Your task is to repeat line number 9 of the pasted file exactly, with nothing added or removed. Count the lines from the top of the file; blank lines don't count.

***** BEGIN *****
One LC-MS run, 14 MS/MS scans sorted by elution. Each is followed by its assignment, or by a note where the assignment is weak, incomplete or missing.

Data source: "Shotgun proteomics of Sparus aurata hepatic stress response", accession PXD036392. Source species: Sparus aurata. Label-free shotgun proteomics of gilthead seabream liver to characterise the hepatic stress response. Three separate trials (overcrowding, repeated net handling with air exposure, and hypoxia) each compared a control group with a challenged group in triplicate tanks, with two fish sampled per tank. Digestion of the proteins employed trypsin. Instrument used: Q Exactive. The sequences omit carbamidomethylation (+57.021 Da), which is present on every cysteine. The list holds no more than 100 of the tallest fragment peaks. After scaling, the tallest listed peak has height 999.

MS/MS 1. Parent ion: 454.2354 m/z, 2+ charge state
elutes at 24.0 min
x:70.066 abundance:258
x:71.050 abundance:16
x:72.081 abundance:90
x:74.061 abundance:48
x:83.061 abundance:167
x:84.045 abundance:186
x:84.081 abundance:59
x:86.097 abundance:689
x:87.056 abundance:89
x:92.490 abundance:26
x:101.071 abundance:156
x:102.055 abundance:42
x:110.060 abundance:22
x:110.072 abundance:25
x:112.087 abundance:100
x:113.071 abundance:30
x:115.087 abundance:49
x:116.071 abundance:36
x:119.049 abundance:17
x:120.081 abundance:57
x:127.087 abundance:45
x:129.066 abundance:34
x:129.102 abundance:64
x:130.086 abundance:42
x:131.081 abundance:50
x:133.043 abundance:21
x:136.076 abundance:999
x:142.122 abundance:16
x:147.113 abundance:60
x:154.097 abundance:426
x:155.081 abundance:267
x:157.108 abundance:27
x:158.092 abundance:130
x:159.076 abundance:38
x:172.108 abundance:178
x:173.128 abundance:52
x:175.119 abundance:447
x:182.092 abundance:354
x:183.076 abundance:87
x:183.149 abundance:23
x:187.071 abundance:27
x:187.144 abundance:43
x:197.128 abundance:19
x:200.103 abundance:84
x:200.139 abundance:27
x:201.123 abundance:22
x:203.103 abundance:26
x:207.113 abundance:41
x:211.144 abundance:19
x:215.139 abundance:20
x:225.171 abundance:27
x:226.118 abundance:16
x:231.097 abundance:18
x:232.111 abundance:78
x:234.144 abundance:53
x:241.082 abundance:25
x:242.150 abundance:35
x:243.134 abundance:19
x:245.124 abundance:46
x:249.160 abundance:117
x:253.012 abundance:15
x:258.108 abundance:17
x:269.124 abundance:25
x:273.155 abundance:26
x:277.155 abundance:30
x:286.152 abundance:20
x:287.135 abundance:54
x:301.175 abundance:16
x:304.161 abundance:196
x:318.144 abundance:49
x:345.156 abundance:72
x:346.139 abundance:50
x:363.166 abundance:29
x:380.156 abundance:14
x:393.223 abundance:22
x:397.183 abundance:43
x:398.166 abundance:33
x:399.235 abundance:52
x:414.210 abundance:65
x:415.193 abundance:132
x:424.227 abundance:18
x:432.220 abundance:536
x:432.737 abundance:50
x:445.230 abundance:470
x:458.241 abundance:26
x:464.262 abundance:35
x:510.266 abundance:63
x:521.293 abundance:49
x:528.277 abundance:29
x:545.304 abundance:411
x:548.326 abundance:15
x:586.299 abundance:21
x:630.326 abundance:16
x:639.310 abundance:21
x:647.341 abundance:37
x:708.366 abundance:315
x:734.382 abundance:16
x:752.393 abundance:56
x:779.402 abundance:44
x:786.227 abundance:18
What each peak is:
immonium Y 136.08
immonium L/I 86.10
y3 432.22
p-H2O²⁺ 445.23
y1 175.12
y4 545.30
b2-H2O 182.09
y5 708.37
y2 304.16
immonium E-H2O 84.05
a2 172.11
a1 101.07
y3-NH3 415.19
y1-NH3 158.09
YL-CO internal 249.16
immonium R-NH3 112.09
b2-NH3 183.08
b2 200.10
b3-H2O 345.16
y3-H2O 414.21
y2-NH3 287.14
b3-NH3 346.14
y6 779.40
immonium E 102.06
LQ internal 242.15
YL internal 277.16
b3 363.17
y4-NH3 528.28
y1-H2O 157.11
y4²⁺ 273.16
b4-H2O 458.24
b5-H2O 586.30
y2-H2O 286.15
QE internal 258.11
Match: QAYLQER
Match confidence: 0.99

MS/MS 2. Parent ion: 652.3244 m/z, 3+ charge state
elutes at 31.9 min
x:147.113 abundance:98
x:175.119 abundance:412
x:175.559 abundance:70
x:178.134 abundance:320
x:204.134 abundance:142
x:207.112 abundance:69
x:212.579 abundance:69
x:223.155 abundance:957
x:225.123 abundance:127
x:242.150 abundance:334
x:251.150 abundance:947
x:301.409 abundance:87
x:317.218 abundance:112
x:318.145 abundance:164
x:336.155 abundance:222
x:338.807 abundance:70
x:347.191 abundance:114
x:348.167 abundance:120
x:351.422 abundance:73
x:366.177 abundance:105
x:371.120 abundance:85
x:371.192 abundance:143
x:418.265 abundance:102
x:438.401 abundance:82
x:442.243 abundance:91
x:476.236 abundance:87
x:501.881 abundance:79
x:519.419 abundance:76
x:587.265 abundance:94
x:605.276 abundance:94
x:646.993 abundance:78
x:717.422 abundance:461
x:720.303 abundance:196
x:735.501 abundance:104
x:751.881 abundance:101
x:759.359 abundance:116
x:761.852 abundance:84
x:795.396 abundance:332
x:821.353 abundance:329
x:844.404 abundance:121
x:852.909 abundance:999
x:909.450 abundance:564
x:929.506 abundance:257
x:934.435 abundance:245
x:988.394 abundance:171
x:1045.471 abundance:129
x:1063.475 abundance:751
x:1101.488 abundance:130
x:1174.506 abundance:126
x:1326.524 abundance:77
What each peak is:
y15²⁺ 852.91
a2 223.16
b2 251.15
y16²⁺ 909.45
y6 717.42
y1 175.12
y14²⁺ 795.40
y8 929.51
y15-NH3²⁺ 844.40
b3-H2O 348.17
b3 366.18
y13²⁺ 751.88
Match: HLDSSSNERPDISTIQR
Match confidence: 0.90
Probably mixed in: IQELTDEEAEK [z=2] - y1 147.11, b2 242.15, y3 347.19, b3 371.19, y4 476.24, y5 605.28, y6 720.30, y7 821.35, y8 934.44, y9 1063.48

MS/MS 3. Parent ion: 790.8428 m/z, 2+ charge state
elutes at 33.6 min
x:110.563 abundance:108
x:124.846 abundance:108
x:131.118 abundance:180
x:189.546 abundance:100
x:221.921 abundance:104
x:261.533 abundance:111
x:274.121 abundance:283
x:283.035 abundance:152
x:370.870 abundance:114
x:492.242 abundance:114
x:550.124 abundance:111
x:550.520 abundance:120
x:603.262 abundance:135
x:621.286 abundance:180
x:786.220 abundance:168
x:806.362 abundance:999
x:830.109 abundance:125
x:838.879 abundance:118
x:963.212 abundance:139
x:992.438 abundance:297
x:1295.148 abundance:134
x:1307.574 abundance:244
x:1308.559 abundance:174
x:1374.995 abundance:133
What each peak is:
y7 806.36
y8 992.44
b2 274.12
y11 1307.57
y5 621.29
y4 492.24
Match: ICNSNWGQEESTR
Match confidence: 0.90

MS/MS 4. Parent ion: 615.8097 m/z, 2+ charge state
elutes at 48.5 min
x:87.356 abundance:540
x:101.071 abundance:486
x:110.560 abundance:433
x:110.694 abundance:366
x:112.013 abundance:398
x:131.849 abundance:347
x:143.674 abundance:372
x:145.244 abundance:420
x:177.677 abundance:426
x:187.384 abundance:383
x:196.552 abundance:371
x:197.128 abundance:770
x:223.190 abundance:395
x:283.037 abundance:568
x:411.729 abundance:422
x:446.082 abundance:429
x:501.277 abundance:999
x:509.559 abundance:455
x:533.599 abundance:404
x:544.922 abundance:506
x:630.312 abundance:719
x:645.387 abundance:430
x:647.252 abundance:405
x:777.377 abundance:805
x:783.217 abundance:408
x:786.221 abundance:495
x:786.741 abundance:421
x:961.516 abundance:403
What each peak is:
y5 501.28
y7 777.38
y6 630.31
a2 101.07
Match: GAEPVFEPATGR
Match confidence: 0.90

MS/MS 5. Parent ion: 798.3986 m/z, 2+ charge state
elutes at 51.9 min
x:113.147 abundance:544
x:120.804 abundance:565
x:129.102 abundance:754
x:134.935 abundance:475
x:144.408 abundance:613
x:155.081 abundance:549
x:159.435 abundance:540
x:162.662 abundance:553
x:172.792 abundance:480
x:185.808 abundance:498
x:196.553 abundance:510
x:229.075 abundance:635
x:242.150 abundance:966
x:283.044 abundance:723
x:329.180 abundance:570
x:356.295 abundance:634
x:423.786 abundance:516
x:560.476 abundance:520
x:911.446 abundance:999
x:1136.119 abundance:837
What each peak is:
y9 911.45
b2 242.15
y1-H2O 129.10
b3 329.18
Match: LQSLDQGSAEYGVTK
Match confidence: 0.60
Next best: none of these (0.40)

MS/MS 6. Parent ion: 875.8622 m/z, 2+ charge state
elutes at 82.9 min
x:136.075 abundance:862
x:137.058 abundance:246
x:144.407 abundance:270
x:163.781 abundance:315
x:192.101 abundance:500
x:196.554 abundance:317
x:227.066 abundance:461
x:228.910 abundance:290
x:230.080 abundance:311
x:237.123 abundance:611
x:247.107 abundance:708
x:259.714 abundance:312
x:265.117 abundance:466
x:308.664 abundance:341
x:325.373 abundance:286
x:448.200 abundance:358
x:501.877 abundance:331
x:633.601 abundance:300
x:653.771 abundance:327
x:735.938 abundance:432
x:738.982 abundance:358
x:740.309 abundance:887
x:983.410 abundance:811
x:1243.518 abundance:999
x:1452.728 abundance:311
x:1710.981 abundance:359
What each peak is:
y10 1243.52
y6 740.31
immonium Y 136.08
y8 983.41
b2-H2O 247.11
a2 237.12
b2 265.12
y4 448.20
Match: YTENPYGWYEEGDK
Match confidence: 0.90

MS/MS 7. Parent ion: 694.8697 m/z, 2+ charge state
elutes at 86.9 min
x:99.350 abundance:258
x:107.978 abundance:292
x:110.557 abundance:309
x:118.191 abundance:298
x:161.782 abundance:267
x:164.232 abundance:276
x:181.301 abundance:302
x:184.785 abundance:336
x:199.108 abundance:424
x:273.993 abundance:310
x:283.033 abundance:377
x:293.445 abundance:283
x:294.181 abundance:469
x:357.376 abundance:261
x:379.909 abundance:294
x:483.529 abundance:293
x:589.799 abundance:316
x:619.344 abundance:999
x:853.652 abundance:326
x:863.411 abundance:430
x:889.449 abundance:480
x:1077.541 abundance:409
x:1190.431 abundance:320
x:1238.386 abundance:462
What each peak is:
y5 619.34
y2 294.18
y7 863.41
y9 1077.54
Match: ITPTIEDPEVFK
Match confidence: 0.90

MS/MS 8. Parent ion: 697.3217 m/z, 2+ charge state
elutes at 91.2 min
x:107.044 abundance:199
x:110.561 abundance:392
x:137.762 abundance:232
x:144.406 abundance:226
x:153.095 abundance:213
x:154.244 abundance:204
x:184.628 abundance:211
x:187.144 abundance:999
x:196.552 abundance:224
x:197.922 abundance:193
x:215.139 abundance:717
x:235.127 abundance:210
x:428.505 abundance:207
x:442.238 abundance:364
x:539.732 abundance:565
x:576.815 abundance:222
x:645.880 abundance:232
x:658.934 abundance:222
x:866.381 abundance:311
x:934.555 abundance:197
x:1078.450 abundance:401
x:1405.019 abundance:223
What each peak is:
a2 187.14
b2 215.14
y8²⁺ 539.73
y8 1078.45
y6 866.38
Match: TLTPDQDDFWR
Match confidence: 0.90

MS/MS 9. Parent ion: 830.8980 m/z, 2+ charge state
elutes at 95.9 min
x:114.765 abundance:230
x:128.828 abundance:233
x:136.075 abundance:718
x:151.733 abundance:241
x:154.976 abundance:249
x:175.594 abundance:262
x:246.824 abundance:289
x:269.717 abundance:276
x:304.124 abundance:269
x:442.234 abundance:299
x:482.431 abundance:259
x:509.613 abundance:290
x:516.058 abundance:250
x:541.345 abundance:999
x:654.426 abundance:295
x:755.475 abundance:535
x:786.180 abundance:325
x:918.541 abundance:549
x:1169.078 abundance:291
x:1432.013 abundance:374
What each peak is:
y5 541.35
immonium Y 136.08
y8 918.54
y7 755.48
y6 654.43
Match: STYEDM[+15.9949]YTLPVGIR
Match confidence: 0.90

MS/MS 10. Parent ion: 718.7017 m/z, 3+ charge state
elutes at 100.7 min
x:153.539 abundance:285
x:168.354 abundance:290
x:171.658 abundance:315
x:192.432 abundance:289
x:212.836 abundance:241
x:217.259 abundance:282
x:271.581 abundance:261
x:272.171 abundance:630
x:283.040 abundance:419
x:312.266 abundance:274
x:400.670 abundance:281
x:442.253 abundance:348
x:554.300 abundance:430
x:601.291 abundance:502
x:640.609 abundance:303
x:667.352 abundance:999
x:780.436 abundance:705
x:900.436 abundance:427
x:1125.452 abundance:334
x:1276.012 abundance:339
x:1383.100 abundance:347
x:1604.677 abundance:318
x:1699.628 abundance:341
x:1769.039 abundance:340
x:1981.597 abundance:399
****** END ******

x:83.061 abundance:167